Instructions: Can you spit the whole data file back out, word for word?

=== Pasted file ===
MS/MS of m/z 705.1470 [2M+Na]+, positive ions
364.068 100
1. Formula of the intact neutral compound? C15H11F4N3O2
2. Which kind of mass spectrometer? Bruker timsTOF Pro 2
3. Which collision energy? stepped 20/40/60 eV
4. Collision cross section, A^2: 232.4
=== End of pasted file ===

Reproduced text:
MS/MS of m/z 705.1470 [2M+Na]+, positive ions
364.068 100
1. Formula of the intact neutral compound? C15H11F4N3O2
2. Which kind of mass spectrometer? Bruker timsTOF Pro 2
3. Which collision energy? stepped 20/40/60 eV
4. Collision cross section, A^2: 232.4